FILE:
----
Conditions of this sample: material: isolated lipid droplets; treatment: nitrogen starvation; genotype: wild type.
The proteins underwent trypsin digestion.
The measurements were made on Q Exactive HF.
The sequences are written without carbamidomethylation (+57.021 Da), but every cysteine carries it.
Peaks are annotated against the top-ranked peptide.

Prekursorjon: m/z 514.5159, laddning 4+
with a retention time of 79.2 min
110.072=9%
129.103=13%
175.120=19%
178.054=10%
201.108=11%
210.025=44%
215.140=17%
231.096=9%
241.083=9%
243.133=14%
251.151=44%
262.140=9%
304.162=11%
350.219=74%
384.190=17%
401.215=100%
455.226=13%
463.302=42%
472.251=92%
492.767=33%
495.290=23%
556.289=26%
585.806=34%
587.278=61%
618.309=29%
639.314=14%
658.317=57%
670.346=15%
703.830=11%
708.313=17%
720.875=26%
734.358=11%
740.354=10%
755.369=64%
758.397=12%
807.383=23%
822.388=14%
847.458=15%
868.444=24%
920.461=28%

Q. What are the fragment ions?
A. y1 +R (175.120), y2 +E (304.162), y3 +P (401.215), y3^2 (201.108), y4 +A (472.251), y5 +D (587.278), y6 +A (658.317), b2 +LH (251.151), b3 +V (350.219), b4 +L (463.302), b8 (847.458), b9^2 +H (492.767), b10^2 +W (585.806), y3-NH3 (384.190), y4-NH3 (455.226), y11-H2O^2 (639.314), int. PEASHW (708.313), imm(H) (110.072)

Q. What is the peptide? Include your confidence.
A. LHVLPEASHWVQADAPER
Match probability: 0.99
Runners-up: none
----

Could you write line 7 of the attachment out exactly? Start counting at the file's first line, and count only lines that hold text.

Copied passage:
with a retention time of 79.2 min